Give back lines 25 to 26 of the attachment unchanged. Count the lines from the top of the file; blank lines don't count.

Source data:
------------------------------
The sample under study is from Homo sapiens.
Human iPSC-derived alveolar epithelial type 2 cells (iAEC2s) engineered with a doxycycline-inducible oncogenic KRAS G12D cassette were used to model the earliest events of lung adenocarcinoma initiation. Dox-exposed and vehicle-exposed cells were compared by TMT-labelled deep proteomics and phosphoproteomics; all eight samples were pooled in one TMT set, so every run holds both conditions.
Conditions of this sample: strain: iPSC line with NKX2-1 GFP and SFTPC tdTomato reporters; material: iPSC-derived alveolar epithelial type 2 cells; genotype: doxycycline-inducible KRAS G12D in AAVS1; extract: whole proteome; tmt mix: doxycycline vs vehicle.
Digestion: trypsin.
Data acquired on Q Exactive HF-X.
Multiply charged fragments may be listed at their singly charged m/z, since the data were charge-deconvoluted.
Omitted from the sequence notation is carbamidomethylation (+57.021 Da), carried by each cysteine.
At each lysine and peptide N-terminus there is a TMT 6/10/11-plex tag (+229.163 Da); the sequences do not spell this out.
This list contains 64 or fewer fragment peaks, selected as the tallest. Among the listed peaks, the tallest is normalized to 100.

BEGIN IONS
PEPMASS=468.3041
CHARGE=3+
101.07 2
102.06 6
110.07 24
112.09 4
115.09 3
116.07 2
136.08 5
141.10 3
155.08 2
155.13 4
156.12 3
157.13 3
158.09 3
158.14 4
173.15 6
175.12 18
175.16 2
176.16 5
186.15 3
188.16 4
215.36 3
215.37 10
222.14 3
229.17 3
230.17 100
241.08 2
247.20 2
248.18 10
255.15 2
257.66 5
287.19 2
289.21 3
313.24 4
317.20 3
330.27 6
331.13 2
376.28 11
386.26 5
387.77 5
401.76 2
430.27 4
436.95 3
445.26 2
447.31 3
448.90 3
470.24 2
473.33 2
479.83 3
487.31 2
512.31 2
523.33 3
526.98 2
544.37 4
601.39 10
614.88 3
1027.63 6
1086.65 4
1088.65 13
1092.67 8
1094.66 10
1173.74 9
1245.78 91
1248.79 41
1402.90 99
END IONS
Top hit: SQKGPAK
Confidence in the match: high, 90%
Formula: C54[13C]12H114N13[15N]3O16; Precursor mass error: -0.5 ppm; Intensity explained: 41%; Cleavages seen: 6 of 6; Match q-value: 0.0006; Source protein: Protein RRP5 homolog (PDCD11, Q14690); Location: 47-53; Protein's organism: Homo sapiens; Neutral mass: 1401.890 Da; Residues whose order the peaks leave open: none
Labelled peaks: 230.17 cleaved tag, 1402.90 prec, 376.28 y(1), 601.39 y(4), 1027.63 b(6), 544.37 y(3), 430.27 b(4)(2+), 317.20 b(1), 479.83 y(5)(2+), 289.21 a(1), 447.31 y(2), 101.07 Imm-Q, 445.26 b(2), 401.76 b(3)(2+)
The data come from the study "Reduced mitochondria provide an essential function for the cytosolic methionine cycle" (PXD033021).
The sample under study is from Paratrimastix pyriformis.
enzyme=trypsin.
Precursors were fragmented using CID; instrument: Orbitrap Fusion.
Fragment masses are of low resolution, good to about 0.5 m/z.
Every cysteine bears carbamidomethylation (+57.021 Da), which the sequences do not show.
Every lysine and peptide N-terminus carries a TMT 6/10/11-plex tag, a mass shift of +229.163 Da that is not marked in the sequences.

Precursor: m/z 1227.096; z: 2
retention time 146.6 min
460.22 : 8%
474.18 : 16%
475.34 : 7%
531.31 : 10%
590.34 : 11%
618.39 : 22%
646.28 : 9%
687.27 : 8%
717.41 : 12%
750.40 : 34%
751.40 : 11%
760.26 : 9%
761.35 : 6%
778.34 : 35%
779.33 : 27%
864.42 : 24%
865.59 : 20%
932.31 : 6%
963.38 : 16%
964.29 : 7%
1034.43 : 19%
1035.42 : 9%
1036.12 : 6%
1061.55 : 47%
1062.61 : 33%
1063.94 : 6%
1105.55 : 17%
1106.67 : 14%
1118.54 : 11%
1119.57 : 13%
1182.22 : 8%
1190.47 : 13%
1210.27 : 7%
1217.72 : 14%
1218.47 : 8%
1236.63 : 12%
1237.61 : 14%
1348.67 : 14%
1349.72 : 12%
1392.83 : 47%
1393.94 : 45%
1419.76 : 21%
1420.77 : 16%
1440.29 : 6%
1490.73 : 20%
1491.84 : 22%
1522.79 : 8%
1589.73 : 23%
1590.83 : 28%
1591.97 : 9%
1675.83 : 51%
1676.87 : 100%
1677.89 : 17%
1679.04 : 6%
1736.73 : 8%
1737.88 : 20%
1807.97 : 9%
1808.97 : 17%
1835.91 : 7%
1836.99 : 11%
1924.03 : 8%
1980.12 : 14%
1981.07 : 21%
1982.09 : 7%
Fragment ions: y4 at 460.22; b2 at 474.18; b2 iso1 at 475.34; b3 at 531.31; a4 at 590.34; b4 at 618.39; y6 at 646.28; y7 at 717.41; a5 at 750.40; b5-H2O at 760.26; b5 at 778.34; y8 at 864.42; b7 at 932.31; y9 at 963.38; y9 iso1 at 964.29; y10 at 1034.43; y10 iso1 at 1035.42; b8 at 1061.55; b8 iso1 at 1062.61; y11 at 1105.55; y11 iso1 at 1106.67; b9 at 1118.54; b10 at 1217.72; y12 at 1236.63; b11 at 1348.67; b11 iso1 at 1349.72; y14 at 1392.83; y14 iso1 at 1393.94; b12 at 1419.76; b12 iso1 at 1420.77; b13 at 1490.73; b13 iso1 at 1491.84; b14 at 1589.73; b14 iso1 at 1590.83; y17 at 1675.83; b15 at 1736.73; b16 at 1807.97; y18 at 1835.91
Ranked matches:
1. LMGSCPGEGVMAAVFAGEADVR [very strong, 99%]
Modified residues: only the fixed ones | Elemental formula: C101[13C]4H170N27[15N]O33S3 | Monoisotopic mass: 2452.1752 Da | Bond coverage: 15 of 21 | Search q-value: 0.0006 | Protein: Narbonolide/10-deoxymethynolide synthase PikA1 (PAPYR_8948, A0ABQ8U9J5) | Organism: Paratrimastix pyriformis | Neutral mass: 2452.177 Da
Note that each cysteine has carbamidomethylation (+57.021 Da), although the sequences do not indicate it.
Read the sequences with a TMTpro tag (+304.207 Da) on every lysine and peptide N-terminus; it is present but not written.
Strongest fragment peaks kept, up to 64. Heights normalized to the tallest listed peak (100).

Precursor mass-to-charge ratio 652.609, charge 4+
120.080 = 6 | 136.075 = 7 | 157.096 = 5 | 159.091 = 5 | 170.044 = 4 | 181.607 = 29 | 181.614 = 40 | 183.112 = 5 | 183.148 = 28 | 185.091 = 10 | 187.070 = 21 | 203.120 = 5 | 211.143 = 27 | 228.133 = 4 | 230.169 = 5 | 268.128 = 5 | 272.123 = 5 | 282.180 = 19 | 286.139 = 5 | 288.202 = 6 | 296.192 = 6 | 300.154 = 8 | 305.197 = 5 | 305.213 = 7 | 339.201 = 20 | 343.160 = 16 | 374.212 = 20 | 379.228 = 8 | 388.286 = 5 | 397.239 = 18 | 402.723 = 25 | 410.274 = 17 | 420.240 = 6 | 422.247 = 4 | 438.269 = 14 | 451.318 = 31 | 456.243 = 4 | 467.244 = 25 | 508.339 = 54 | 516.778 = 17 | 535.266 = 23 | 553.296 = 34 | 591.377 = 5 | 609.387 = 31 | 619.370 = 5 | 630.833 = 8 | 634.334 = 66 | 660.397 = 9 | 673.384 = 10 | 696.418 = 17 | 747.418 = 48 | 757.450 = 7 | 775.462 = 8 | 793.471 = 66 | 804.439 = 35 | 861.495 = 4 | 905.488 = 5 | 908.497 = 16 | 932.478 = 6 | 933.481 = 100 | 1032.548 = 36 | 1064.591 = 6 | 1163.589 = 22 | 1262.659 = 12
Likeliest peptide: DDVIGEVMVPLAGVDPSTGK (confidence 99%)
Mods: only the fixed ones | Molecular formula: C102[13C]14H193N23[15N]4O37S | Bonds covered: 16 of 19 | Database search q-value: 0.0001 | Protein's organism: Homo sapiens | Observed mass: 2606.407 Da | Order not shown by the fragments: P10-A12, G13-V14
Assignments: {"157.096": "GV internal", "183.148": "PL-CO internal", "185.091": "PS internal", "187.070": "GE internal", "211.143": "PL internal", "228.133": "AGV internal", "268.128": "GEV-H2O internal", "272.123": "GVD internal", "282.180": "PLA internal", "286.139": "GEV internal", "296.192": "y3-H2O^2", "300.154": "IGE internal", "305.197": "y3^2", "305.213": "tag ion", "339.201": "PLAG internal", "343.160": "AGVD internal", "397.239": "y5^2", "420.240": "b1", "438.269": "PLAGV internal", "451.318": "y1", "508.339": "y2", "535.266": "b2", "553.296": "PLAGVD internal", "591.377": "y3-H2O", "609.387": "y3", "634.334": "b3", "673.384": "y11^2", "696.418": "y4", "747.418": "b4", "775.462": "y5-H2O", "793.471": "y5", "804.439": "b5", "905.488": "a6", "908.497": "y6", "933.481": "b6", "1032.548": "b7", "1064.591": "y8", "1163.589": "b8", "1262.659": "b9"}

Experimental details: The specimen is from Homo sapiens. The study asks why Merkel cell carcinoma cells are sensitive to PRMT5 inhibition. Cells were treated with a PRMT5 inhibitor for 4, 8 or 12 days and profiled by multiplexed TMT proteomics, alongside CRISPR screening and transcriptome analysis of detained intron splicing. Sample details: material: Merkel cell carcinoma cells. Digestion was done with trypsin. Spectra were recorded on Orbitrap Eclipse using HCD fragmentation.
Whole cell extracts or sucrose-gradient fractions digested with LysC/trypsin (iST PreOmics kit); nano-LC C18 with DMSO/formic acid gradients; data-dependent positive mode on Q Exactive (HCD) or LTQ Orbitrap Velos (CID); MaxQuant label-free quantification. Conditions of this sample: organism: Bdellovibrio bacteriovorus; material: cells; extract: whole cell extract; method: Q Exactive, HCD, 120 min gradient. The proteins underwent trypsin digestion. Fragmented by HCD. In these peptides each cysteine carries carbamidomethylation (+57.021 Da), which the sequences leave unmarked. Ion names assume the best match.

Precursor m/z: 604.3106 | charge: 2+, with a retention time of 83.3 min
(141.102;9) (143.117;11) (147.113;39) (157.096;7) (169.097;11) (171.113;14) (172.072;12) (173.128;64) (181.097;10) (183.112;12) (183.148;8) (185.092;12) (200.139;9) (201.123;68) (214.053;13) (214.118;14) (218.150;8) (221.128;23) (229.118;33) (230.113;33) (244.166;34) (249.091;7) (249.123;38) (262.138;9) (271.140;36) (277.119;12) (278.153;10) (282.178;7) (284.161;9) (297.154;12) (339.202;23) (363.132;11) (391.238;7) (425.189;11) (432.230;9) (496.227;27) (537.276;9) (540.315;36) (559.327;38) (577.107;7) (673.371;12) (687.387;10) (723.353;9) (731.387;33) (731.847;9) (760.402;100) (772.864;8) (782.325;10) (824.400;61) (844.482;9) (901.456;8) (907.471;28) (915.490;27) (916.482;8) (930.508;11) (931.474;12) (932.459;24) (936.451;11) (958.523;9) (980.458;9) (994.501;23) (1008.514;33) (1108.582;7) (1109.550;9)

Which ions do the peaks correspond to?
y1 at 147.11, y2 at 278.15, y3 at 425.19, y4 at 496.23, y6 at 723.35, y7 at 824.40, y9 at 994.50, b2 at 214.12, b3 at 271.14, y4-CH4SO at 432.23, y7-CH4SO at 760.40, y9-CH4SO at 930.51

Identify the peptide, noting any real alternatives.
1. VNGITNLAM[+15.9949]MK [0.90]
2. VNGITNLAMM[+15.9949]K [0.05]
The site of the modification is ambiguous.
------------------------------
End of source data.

158.09 3
158.14 4